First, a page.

“The first woman to speak,” I said. “And she’s in a bathtub.”

“It’s a sexist industry,” he said.

“True. And this is probably a really good depiction of that industry. I mean, it’s great so far. But this part isn’t about the industry. This is a narrative technique to get information to the viewers. Why does the woman have to be drunk and naked? In addition to being a totally gripping film about a sexist culture… is this a sexist film?”

I had seen four films, 75 percent of which completely leave women out of the story. But maybe women really don’t feature in West African war zones. Or in the history of NWA. Or in finance.

But of course we feature. It just depends what story you want to tell.

I was reminded of Virginia Woolf’s "A Room of One’s Own," where she looks back through the history books to try to learn what it was that women were doing in the past that prevented them from writing great works of literature. Her stunning discovery: Women were not mentioned in the history books. They were not essential to the story. In Woolf’s succinct phrasing: “(Woman) pervades poetry from cover to cover; she is all but absent from history.”

Of course, there are films about women. Many great ones. Are any of them, I wondered, films about women with no men? I googled it.  There are indeed, I learned, some films about women without men: 2008’s "The Women," for example. In the English language, that’s about it. Germany has a much bigger offering with Fassbinder’s 1972 film "The Bitter Tears of Petra Von Kant," as well as the lusty sounding "Mädchen in Uniform" and "Venusberg." But I wouldn’t say I was finding the female equivalents of "Goodfellas," "The Usual Suspects," "The Great Escape," et al.

In stories about women, men play a—wait for it—seminal role. "Pride and Prejudice" is a woman’s book, written by a woman, about women, but the engine around which it turns is Mr. Darcy. Even 2011’s famous women-centered "Bridesmaids," which supposedly proved to the industry that films about women could make bank, is full of … grooms.

Why can men ignore women, but women just can’t seem to ignore men?

I suppose it comes down to power. Think of it on a national scale: I am from Canada. Canadians all know that Canada is the USA’s largest trading partner, and who the president is. Canadians are regularly affronted by Americans’ total ignorance of Canada. Canada is looking to the USA for affirmation, because – although it is a magnificent and grand country with the winning Justin Trudeau at its helm – it is just not as powerful as its (smaller, in land mass anyway) neighbor to the south. Canadians think a lot about the USA. Americans don’t pay much attention to Canada.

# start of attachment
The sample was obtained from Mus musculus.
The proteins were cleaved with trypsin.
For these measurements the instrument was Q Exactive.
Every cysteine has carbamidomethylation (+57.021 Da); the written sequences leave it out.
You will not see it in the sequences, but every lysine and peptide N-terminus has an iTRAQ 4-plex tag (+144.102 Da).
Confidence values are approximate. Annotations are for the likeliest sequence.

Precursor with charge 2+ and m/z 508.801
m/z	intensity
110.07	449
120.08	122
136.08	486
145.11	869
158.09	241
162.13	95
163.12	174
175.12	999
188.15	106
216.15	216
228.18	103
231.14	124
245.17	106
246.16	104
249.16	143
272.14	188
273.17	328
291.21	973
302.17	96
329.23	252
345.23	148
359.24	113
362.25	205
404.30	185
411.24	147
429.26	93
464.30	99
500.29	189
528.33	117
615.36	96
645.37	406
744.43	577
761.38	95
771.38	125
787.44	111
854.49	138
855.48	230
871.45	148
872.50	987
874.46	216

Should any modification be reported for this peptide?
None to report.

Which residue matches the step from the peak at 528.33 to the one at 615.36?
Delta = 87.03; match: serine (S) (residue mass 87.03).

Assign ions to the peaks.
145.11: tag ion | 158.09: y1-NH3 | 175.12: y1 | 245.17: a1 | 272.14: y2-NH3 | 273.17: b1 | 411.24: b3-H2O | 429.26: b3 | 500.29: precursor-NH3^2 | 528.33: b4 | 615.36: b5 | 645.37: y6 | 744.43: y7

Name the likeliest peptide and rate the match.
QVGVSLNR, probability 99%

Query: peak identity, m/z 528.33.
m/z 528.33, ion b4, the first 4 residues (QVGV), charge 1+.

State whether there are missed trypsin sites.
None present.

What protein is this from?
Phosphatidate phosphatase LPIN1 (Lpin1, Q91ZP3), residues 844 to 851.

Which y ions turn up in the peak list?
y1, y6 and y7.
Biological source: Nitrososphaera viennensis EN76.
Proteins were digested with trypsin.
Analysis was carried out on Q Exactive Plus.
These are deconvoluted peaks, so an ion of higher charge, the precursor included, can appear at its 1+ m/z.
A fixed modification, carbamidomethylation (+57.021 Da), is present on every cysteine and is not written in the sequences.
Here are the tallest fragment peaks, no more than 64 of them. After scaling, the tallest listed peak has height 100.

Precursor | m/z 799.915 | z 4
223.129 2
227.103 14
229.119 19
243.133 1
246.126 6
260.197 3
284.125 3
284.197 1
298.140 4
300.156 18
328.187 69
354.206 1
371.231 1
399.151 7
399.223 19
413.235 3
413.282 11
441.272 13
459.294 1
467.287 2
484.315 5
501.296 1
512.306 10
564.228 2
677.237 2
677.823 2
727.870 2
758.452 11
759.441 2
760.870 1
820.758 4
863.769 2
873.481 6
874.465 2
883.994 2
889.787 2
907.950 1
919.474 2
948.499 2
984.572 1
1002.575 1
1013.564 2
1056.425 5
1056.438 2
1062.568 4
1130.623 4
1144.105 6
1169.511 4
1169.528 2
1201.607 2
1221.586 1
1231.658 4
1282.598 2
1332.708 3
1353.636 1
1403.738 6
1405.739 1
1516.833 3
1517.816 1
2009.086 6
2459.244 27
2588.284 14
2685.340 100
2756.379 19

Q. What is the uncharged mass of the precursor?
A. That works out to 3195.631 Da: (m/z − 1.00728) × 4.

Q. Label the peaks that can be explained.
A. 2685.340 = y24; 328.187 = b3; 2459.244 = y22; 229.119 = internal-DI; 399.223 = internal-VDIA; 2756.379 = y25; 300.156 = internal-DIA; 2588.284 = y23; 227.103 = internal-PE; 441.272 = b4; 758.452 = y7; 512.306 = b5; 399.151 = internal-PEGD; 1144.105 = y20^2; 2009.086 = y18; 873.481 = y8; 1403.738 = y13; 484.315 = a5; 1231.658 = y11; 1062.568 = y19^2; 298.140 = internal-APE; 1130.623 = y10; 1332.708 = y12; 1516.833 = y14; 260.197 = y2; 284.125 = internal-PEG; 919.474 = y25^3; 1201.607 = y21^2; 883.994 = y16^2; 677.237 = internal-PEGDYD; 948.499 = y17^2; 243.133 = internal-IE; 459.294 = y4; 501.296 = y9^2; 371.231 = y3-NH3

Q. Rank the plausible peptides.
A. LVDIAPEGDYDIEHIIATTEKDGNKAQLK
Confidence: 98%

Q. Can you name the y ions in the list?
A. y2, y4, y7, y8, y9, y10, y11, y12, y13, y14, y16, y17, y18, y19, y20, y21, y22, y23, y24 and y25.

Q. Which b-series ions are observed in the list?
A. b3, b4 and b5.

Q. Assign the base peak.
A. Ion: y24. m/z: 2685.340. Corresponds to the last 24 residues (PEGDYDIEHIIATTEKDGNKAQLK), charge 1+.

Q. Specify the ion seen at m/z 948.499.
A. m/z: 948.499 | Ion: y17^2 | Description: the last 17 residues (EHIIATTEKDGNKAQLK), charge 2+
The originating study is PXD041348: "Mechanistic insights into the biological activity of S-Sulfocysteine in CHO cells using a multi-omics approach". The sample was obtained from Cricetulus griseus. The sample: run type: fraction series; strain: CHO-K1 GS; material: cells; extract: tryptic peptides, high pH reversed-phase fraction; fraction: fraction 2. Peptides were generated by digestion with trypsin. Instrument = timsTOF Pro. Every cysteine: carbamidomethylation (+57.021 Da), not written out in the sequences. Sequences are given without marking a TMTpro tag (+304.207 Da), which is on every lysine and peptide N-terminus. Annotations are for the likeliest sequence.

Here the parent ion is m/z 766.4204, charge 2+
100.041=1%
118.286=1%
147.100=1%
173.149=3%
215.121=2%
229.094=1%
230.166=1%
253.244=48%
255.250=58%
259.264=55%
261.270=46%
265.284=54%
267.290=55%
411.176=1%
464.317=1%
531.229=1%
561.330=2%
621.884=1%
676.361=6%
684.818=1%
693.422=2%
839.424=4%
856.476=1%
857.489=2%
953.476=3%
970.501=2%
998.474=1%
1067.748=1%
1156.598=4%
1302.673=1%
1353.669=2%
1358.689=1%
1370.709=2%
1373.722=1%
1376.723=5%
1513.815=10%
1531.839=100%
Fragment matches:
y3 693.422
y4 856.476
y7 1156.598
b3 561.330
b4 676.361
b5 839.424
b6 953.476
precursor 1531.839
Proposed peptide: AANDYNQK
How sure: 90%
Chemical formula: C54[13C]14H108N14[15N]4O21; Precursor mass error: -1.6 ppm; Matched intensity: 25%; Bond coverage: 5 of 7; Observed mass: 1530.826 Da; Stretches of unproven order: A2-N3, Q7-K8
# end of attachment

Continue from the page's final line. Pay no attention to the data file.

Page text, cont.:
Maybe it’s because women tend to have a wider perception than men – we notice more; our focus is out. We are empathetic; we are, in the words of Glenn Frey, programmed to receive.

For a few years I performed in a play directed by Irina Brook called "Shakespeare’s Sister," with text from the incomparable Marguérite Duras and from "A Room of One’s Own."  There were five women in the play. We made soup in a set that looked like a French country kitchen while discussing our experience as mothers and homemakers, as well as professional women. We sewed buttons on baby clothes, folded laundry, washed dishes, swept the floor. At the end, we served the soup to the audience, along with a glass of red wine.

During rehearsals, I kept waiting for the shoe to drop. When will the plot come in? When will something happen? The night before we gave the first performance, I realized that this simple showing of women at home doing “woman’s work” – was the plot.

My mother was going to come to see the play. I burst into tears. This play would be the first time she had seen her own life reflected back at her. As if her life were worth being depicted in a piece of art. As if it were enough. Through this play my mother, and, as Woolf says, “many other women who are not here tonight, for they are washing up the dishes and putting the children to bed,” would make history.

How can we put women back into the history that we are creating through the movies? Obviously, having more women in positions of power – more women directors at the head of major studio projects, more women writers penning big movies – should affect the balance. But "The Hurt Locker," the only film directed by a woman to win the Oscar for best picture (so far), features only one woman character who has a name.

It’s a larger question – the question of what we think constitutes a story. What is the history we wish to write about ourselves. When we tell a story about men, do we use women only for their sexual presence? Do we put a woman in a bathtub to give her a voice? Do we, as a society, as a world, consider women to have equal value to men?

So far, the record shows, we do not.

Today I cast my ballot for the SAG awards. Next year, if I don’t get banned for showing the DVDs to Claude, I hope there’ll be some more movies that don’t leave women out. They’ll get my vote.

By Winsome Brown

Winsome Brown is a writer, director, and Obie award winning performer. Her most recent play This is Mary Brown debuted in New York City and internationally at the Edinburgh Festival Fringe this summer.